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Sleep Hypnosis

Sleep Hypnosis

What Is Sleep Hypnosis?

Sleep hypnosis is the process of using hypnosis to help promote sleep. Sleep hypnosis follows three basic steps:

  1. Undergo a hypnotic induction to allow yourself to enter a hypnotic trance.
  2. Once in a hypnotic state, you need to receive suggestions, which would aid in sleep. An example of a sleep-related suggestion might be someone saying, “sleep deeper” or “let go” in a relaxing voice.[1]These suggestions may not be necessary, as the induction alone will lead most people to a sleep state, if no further words are used beyond it.
  3. Be brought out of the hypnotic state. This step can be skipped, if you want to continue sleeping. If you skip it, you will wake up naturally, after your brain has determined that you have had enough sleep.

Experiments in sleep hypnosis may involve being hypnotized by someone who has received professional hypnotherapy training. Because you cannot expect to have a hypnotist in your room at bedtime, however, sleep hypnosis is practically realized as a form of self-hypnosis or being guided by a hypnotherapist through an app or audio recording.

Is Hypnosis A Form of Sleep?

There has been some question as to whether sleep and hypnosis are one and the same. After all, it is not uncommon for someone being hypnotized to fall asleep during an induction procedure. Often, when you look at someone who is in a hypnotic state, they look like they are sleeping. After hypnotic induction, many people claim that it felt like they were napping. In addition, brain waves during hypnosis can mimic parts of the sleep cycle. During hypnosis, an EEG will pick up theta waves, which occur during stage two and parts of REM sleep.[2]

Although being in a hypnotic state seems similar to being asleep, they appear to be physiologically different states.[3] Hypnosis is actually a form of heightened concentration as compared to the lack of concentration associated with sleep. Despite some similarities in brain function, hypnosis is characterized by waking EEG patterns; as opposed to the patterns you see when someone is asleep. Still, they do share some commonalities. It appears that the ability to achieve deep hypnosis and the ability to fall asleep share some common mechanism: “Hypnotizable subjects may be able to fall asleep easily and, in general, may possess an ability to maintain control over sleep processes and cognitive activity associated with sleep.”[3]Overall, we can say that the processes that guide sleep and hypnosis are different, but share some similarities.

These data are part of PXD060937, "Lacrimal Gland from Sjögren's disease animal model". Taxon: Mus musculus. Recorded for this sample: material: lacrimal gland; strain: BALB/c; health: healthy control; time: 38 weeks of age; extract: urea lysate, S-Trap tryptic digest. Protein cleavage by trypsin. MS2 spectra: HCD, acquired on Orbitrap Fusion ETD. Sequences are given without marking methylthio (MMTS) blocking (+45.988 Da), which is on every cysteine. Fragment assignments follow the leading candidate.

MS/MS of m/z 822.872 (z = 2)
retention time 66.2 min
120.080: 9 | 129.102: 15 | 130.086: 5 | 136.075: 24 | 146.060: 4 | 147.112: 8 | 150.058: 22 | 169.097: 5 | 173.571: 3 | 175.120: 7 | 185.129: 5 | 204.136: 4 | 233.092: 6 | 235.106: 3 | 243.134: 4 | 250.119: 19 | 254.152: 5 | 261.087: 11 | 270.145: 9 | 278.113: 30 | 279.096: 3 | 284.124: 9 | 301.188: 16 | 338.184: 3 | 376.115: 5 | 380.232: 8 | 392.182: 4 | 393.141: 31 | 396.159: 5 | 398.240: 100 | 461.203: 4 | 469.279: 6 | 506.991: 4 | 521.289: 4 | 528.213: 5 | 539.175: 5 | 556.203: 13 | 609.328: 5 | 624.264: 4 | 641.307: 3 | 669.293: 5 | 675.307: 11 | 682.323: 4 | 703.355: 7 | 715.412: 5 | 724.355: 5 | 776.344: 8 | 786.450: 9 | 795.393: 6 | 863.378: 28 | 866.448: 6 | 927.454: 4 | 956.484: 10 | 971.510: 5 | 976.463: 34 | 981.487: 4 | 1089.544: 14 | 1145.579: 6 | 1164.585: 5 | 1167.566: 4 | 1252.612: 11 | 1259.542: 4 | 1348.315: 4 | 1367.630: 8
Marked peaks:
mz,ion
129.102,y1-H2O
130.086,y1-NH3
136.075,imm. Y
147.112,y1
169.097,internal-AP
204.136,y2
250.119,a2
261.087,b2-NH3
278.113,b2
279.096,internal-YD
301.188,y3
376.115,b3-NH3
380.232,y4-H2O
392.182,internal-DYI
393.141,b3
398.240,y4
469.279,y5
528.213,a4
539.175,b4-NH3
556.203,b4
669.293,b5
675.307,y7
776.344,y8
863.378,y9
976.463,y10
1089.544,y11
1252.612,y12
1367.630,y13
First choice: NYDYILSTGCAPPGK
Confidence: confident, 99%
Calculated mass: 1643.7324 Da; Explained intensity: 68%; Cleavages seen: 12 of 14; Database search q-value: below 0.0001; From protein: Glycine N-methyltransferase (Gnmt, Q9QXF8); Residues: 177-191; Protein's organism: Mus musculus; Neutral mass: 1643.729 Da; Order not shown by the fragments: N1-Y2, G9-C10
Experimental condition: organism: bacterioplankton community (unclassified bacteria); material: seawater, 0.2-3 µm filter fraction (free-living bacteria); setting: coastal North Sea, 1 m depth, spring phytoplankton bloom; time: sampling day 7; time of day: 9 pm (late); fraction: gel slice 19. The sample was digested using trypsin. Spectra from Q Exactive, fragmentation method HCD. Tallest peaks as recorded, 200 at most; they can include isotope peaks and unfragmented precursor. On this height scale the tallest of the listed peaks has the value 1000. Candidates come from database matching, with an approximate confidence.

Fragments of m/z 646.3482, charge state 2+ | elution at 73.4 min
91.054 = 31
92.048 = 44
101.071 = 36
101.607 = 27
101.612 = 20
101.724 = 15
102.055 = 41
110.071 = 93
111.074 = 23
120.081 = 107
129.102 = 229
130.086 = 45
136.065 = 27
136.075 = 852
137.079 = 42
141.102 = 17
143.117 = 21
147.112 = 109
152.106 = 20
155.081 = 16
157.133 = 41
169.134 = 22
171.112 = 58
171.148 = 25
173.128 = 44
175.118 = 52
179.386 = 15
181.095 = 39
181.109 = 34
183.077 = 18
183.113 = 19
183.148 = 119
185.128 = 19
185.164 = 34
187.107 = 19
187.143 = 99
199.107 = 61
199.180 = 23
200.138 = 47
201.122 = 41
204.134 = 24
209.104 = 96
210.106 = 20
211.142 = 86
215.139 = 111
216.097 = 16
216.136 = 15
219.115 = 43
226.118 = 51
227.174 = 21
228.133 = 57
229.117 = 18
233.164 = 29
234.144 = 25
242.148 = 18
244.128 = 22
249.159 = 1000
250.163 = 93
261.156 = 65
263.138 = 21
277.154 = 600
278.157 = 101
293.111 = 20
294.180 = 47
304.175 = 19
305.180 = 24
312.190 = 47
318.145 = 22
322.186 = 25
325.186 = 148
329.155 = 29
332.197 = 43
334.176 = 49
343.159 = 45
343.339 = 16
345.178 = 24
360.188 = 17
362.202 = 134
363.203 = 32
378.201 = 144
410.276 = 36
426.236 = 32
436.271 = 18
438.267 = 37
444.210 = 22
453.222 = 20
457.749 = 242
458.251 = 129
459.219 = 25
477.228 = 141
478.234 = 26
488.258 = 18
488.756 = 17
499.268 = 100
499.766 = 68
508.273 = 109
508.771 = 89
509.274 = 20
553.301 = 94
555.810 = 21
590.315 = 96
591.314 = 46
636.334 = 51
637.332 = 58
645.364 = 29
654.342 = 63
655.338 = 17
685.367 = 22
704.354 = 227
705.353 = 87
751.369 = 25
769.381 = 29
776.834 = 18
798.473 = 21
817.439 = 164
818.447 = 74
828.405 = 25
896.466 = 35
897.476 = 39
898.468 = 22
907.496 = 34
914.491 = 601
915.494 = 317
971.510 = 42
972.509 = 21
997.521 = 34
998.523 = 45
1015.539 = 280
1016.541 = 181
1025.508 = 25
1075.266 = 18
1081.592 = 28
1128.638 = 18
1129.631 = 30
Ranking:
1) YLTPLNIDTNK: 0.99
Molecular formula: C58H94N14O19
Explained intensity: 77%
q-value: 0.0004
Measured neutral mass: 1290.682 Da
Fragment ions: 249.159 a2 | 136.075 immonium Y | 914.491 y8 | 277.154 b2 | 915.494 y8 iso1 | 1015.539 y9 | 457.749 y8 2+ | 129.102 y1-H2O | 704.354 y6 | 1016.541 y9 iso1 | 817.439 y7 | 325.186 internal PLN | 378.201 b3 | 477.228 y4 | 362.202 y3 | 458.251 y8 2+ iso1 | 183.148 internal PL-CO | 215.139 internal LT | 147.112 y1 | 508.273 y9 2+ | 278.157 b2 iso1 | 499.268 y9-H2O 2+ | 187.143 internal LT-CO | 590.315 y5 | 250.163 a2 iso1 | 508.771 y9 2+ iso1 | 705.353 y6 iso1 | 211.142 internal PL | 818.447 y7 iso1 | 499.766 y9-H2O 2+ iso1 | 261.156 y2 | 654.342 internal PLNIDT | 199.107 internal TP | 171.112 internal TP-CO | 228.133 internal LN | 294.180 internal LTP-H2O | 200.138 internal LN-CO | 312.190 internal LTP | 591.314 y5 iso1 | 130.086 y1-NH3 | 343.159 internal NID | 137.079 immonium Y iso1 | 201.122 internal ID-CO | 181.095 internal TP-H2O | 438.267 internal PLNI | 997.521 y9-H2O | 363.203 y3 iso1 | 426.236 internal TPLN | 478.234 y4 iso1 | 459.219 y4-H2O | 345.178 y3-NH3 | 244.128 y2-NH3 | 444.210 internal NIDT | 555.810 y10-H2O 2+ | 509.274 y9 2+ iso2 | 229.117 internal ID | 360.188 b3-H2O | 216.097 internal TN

Does Hypnosis for Sleep Work?

Because of the prevalence of sleep problems, or challenges, as I like to call them, it is not surprising that alternative treatments, such as hypnosis, are being explored. Medication and Cognitive Behavioral Therapy (CBT) are often used to treat insomnia, but they have their drawbacks. For example, in many cases,  people do not want to deal with the side effects of medication or have to change their pre-bedtime habits.

Hypnosis  to fall asleep and stay asleep is an attractive intervention, because it is easily administered and has few, if any, negative consequences. In a comprehensive review of research involving hypnosis, approximately 58 percent of participants in studies reported a positive effect of the hypnosis intervention on sleep outcomes.[4] Additionally, it appears that the benefits were accomplished relatively quickly, over only a few sessions. The following three sections examine different ways in which sleep hypnosis can be used. We will examine the use of sleep hypnosis with a hypnotherapist, by yourself (self-hypnosis) and with Cognitive-Behavioral Therapy.

In-Person Sleep Hypnotherapy

In a small group study of six adult participants, hypnotherapy decreased insomnia for half of the subjects and the gains were maintained for at least 16 months.[5] And in a study examining PTSD subjects with insomnia, providing hypnosis for three hours a week for two weeks found results as effective as medication for the amount of sleep obtained. In addition, subjects have reported that hypnosis yielded better sleep quality and fewer hangover effects than medication.[6]

Self-Hypnosis for Sleep Disorders

In a study of children reporting difficulty falling asleep, 90 percent reported a reduction in sleep onset time following self-hypnosis. Fifty-Two percent of children who were frequently waking up in the middle of the night stopped waking up altogether, until morning, and 38 percent reported some improvement.[7]

Among 45 adult participants, the use of four 30-minute sessions to instruct self-hypnosis, relaxation and sleep hygiene education was found to be more effective in treating insomnia than stimulus-control methods or placebo therapy.[8]